High-Production Multitasking Becoming More Flexible
Platforms such as multi-spindles and rotary transfer machines remain well-suited for high-volume production but are now more accommodating to smaller batch sizes.
Historically, single- and multi-spindle automatics and rotary transfer machines have been tooled to run specific jobs for extended periods of time. These might drop complete parts such as automotive, hydraulic or pneumatic fittings every few seconds. That said, builders of these machines are building flexibility into their designs to enable faster changeovers to new jobs. While still well-suited for high-volume production, new models can more readily accommodate smaller batch sizes.
Multi-spindles feature numerous machining stations having independent spindles through which barstock is fed into the workzone. The spindles are mounted in a drum that indexes them from one station to the next. Different operations are performed at each station until the part is completed. “Double drops” are also possible when only half of a machine’s stations are required to complete a part. In this case, the machine is essentially two in one, producing either two identical parts or two different parts in the same cycle. The animation below from Index demonstrates how an eight-spindle machine functions.
Index now offers its new MS32-6 multi-spindle lathe, which is said to open the option of multi-spindle technology to a broader range of shops. This machine includes the company’s new tool slide platform that uses a W-serration interface to enable fast changeovers with precision locating. Additionally, a new quick-clamping system is said to make it easy to bring in tools that have been setup offline. Index says the combination of these features can cut setup times by more than 90%, enabling shops to achieve the high productivity multi-spindles are known for with versatility to run smaller lot sizes.
Multi-station rotary transfer machines function similarly, moving parts installed on an indexing vertical or horizontal table from machining station to station as shown in the following video from Hydromat.
Hydromat’s Eclipse is a redesign of the company’s rotary transfer platform using all electric servo spindles and slides. No hydraulics are used for tool spindle motion. The machine’s ductile iron casting is designed to use semi-permanent tool spindles each having three-axis capability. This is said to eliminate the need to change tool spindle sizes for different cutting processes or adding a three-axis flanges for that capability.
Builders such as Gnutti are similarly designing their machines with flexibility in mind. For example, the company’s Piccola machine processes coil stock in diameters as large as 13 mm. Machining from coil eliminates the need to change to new barstock sizes and enables shops to realize high material usage as there is no barstock remnant. But, in addition, the Piccola machine has a new multiple-station, tool change system that can accommodate as many as six tools. This offers versatility to run different jobs or have redundant tooling for long-running jobs.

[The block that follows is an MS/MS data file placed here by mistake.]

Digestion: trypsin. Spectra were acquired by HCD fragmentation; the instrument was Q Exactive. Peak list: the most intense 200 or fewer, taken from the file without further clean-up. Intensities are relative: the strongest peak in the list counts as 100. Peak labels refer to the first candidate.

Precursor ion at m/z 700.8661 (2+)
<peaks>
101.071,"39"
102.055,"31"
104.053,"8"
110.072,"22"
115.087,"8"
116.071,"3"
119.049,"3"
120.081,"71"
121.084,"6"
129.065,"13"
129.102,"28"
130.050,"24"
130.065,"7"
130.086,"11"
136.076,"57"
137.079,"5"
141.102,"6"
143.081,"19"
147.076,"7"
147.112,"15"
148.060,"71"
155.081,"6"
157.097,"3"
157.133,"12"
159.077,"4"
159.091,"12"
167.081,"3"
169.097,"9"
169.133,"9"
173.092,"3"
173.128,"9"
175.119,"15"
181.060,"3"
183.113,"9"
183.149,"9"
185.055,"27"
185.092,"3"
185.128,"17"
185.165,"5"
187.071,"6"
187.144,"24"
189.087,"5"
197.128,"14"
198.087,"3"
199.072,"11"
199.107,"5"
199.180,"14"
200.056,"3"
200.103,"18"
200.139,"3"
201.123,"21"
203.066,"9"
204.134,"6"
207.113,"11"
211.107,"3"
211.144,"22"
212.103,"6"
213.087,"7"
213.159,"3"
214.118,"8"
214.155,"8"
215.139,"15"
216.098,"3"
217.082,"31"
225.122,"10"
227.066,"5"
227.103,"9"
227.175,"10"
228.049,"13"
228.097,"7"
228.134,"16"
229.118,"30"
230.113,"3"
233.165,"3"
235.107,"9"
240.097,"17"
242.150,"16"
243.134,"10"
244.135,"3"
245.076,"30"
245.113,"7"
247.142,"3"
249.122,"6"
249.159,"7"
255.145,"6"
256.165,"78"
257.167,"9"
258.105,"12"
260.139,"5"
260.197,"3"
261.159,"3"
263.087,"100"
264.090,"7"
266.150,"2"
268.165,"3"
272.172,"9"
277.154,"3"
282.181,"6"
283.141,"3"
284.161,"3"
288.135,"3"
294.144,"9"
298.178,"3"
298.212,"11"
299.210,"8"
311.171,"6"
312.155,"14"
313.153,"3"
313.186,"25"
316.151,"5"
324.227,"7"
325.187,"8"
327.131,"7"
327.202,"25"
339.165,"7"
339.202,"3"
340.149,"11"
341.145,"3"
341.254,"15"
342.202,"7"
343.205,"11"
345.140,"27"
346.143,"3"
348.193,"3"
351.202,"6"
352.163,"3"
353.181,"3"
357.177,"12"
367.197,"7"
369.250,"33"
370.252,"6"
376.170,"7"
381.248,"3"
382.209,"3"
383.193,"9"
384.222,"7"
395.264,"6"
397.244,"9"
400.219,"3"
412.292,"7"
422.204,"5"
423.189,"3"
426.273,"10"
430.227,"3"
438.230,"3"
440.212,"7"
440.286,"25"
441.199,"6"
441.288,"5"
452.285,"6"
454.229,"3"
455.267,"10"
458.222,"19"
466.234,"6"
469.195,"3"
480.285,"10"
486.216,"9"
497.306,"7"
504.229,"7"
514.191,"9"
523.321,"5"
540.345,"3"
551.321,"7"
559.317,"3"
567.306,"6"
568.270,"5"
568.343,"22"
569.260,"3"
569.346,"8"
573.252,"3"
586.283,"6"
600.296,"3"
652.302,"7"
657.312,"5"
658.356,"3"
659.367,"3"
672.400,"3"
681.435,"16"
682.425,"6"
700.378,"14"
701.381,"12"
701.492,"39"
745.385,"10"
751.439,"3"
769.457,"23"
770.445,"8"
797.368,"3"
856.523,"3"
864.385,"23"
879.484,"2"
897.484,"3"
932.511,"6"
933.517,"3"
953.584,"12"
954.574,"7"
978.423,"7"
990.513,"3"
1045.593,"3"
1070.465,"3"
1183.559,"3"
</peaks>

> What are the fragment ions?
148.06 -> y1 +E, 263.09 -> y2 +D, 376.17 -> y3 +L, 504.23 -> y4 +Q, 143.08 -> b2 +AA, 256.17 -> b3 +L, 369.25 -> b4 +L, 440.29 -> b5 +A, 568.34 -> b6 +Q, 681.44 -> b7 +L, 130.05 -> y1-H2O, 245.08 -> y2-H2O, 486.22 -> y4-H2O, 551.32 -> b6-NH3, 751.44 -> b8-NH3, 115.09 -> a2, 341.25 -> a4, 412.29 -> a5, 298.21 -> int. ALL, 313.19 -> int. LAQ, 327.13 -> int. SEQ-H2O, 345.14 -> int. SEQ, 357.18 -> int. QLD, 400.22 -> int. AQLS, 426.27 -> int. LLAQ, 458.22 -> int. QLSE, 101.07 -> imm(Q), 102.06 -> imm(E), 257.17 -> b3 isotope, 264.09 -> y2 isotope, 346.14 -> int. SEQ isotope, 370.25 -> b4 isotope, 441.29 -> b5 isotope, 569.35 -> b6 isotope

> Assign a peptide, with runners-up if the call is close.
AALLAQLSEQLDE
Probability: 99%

Another model, the Double Front, produces parts from barstock. It features tool stations on either side of a vertical turret with part transfer from one side to the other. Having two independent chucks for each station is said to make it possible to better split the operations without having limits on backworking operations. Reliance Worldwide Corporation has three such machine in its Cullman, Alabama facility as part of machining and assembly cells producing its popular SharkBite push-to-connect plumbing fittings.
Similarly, with its MultiX rotary transfer platform, Mikron says it has placed the emphasis on its configurability, scalability and flexibility. These machines offer true turning capabilities and the ability to have up to three tools in the cut in one station (a machine can have 4-24 stations). All standard machining units are exchangeable and precisely repositionable. Therefore, a machine configured for one job can be re-configured for another job by exchanging machining units. In addition, different toolholders are available and multiple tools can be mounted on each unit. The zero-point workholding concept is what enables repeatable positioning and fast changeovers.
Porta’s PortaCenter concept was also developed to meet the needs of high-mix production as the company says the total volume of parts needed continues to rise, but the lot sizes are shrinking. These standard model machines have three 4-axis machining stations and one load/unload station and offer — in a single unit — an alternative to multiple, conventional 4-axis horizontal machining centers (HMCs). This is said to reduce costs related to fixturing, tooling, labor, floorspace, inspection and utilities while providing fast changeovers to new jobs. In fact, the company says the PortaCenter’s additional A and U axes enable it to machine parts in one setup that a conventional HMC cannot. The standard PortaCenter ISO40 model offers a 10” work envelope, but the company now offers its ISO50 model, which has a 20” work envelope to accommodate larger parts. Setups are made faster with quick-change pallet systems such as is demonstrated below.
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